What we're reading: Ring species, hominid timescales, and E.O. Wilson versus math versus the blogosphere

llibreria - bookstore - Amsterdam - HDR

As we head into the weekend, here’s a few things we’ve noticed that might be worth your screen-time.

In the journals

Martins, A.B., De Aguiar, M.A.M. & Bar-Yam, Y. 2013. Evolution and stability of ring species. Proceedings of the National Academy of Sciences, doi: 10.1073/pnas.1217034110.

We compare the spatial and genetic properties of a neutral agent-based population model to the greenish warblers’ complex, a well-documented example of an actual ring species in nature. Our results match the distribution of subspecies, the principal components of genetic diversity, and the linear spatial–genetic correlation of the observed data, even though selection is expected to be important for traits of this species.

Schrago, C.G. & Voloch, C.M. 2013. The precision of the hominid timescale estimated by relaxed clock methods. Journal of Evolutionary Biology 26: 746–755. doi: 10.1111/jeb.12076.

By inferring the theoretical limit distribution of posterior densities under a Bayesian frame- work, we show that it is unlikely that lengthier alignments or the availabil- ity of new genomic sequences will provide additional information to reduce the uncertainty associated with the divergence time estimates of the four hominid genera. A reduction of this uncertainty will be achieved only by the inclusion of more informative calibration priors.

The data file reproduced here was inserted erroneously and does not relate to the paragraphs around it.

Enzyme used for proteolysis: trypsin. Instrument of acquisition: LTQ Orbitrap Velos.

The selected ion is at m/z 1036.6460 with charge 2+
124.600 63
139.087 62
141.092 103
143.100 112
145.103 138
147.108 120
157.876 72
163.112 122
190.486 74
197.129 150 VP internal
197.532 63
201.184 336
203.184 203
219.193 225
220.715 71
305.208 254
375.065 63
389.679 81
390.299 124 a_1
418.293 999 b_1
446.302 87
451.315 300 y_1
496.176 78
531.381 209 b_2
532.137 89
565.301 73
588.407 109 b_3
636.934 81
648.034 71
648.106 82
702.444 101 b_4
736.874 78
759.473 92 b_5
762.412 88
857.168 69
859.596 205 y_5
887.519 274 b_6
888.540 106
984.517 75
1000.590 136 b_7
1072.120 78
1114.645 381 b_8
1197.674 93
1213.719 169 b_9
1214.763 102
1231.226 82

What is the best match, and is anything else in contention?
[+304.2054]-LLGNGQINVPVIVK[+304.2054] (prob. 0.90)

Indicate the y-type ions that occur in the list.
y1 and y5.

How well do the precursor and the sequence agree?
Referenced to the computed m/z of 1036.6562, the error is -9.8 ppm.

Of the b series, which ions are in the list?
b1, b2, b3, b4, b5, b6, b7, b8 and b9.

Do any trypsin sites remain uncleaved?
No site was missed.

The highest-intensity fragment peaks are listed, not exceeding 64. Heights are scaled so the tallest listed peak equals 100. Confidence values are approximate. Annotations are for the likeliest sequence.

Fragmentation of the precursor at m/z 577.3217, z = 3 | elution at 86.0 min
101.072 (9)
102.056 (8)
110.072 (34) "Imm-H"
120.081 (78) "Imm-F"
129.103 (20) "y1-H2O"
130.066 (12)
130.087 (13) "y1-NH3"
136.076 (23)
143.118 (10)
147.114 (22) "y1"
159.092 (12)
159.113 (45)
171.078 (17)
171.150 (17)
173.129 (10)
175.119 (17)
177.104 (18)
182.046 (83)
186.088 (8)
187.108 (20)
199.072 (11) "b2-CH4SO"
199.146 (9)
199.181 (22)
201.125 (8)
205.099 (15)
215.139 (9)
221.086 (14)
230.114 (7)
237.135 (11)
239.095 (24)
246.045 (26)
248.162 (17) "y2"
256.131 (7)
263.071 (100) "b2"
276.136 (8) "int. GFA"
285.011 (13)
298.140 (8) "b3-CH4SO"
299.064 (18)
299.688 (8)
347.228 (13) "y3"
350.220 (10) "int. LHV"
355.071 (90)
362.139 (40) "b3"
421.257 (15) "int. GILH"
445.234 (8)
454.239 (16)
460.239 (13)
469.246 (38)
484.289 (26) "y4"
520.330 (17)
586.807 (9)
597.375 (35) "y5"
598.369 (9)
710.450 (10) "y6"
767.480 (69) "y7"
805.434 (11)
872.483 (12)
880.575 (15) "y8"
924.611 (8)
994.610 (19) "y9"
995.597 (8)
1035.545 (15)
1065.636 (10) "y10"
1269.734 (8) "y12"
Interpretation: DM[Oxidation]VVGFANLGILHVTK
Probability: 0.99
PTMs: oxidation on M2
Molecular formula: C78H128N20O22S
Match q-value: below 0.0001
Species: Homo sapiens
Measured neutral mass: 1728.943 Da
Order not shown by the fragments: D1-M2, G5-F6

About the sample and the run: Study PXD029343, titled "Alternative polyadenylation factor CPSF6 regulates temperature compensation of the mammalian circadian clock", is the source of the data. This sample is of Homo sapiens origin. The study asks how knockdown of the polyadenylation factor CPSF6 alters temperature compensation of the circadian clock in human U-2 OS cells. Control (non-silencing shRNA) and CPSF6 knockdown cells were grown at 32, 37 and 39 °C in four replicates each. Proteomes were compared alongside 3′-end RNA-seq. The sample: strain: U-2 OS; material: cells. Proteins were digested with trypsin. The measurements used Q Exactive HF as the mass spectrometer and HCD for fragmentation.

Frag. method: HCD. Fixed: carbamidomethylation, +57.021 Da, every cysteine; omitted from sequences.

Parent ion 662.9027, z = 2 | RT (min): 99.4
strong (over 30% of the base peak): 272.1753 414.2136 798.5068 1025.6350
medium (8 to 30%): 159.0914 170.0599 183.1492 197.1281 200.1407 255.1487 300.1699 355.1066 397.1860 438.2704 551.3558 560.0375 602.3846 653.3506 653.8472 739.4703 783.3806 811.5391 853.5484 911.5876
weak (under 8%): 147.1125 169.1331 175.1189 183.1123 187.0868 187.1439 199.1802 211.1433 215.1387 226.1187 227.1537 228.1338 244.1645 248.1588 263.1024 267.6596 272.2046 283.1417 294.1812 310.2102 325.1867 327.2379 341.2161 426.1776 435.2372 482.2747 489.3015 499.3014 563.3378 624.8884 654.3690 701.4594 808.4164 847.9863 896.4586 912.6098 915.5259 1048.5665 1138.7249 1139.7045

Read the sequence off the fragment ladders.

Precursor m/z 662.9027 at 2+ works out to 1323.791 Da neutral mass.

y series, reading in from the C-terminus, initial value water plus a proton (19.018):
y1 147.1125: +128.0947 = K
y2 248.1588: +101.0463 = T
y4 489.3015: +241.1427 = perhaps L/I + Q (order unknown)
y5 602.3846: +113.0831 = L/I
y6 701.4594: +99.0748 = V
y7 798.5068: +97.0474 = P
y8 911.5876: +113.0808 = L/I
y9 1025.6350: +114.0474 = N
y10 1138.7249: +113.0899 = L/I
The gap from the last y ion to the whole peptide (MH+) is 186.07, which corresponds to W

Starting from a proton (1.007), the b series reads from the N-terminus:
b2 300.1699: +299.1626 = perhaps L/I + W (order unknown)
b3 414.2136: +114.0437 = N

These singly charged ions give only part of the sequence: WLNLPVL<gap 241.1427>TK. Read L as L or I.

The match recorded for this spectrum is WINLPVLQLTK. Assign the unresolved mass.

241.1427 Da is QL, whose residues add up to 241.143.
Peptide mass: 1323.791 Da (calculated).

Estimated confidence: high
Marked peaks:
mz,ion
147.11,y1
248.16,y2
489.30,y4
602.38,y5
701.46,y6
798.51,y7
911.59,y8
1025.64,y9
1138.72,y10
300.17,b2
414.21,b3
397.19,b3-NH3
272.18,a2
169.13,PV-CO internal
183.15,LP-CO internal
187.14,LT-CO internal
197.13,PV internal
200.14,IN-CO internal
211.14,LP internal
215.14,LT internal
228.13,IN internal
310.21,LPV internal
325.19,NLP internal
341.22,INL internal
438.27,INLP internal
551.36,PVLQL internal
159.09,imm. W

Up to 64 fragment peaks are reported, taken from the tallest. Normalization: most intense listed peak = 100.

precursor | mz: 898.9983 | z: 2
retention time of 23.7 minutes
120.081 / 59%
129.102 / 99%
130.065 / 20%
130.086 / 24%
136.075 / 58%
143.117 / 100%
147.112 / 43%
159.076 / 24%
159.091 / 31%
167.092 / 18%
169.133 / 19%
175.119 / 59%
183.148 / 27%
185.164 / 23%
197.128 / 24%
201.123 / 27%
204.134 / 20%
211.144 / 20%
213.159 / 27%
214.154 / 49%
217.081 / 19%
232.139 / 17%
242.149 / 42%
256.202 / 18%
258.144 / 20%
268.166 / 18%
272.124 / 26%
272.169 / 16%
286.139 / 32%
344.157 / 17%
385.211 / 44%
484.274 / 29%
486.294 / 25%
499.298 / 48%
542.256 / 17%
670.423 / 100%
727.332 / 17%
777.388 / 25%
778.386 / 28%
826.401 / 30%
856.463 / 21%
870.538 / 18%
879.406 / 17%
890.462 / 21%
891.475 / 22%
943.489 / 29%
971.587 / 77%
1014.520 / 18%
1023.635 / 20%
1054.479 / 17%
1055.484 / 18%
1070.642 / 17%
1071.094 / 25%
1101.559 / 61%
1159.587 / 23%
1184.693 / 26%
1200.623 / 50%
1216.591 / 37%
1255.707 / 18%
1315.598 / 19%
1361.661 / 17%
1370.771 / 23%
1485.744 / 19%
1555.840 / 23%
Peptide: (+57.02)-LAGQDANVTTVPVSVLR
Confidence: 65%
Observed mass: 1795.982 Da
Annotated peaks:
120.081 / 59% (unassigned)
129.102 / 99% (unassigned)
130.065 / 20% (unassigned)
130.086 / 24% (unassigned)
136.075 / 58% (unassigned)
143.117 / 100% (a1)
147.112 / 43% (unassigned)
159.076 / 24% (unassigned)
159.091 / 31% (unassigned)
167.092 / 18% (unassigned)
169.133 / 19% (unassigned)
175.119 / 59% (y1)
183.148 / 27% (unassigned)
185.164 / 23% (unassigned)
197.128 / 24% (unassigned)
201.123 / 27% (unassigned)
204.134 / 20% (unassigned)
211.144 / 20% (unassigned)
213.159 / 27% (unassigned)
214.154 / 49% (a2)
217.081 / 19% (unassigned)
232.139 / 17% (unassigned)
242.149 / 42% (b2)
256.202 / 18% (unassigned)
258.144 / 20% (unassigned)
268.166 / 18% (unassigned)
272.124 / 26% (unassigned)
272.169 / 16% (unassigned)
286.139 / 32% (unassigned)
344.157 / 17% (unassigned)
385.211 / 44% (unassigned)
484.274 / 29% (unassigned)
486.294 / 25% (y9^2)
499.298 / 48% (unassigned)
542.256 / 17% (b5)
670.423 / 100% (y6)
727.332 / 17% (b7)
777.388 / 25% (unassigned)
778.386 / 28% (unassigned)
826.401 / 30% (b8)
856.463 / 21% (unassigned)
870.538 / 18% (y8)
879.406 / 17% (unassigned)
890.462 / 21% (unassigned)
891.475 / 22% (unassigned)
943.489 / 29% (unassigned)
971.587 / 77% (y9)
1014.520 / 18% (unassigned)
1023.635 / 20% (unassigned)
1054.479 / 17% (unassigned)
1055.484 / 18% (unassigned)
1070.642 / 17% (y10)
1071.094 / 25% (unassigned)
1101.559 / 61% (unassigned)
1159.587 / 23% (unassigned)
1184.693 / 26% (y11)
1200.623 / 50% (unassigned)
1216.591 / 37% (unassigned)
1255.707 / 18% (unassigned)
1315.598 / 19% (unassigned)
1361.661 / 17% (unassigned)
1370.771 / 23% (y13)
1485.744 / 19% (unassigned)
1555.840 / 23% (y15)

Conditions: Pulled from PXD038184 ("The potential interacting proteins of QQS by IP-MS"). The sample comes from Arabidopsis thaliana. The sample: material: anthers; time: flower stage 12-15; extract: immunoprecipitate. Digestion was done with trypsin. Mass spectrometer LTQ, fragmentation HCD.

In the news

E.O. Wilson says (in an op-ed for the Wall Street Journal) that you don’t need to know much math to be a “great scientist.” Has he gone nuts, or does he have a point? The definitive spot for following the debate is Jeremy Fox’s multiply-updated post at Dynamic Ecology.

“A profession that exploits people’s fear to staff its positions is not one to which you owe loyalty.”

Reed Elsevier bought the popular freemium reference manager/research community Mendeley this week. User responses are mostly not positive. Will this be a good thing for Mendeley? Yes! say the folks at Mendeley. No! says danah boyd. Maybe, says former Mendeley developer Jason Hoyt.

About Jeremy Yoder

Jeremy B. Yoder is an Associate Professor of Biology at California State University Northridge, studying the evolution and coevolution of interacting species, especially mutualists. He is a collaborator with the Joshua Tree Genome Project and the Queer in STEM study of LGBTQ experiences in scientific careers. He has written for the website of Scientific American, the LA Review of Books, the Chronicle of Higher Education, The Awl, and Slate.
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